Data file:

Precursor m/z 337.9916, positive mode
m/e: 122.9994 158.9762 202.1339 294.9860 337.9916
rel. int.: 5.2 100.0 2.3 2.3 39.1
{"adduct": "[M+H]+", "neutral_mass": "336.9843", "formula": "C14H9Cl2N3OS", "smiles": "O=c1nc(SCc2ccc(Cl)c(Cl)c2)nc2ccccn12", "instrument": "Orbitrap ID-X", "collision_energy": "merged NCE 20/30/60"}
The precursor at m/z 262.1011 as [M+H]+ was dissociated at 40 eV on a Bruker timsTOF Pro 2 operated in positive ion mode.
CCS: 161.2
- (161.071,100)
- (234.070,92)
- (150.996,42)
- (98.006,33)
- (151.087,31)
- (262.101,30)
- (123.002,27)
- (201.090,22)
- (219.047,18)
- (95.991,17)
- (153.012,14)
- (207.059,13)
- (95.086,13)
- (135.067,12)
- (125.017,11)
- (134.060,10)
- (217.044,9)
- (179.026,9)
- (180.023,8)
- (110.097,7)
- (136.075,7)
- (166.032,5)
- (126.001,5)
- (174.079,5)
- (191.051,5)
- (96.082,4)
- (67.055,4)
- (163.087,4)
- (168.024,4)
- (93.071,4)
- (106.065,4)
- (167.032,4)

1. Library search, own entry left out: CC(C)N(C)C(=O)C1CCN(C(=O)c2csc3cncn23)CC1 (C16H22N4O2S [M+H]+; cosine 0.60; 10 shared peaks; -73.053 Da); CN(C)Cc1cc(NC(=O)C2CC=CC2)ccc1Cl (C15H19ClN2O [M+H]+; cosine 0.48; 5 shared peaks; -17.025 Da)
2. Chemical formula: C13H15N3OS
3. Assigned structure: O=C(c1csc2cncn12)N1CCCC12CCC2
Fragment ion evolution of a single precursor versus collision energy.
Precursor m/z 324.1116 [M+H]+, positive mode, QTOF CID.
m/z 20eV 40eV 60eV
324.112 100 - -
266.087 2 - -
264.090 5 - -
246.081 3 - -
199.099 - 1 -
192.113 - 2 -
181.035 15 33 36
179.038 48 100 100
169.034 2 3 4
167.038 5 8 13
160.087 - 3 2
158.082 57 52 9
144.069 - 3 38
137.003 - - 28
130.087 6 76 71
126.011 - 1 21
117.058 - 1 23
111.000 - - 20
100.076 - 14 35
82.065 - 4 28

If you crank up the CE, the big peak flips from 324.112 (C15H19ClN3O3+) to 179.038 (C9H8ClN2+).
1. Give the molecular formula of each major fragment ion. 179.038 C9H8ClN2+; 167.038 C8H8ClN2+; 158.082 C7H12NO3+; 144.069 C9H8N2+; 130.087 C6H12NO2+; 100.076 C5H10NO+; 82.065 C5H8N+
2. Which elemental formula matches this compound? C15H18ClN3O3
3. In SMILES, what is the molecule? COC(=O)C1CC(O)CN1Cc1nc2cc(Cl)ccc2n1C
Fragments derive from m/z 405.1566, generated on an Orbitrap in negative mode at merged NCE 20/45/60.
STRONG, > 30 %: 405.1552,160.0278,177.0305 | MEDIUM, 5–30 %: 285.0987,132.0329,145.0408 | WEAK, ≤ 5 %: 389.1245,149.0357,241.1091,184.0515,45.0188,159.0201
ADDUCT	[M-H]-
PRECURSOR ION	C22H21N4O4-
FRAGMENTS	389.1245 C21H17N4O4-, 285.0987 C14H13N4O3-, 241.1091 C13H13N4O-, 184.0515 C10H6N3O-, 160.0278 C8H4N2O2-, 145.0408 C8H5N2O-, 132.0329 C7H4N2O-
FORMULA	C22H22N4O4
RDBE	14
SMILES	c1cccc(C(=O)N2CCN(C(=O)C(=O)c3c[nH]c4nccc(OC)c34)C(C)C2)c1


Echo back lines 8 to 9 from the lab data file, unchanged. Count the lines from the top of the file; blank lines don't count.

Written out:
- (234.070,92)
- (150.996,42)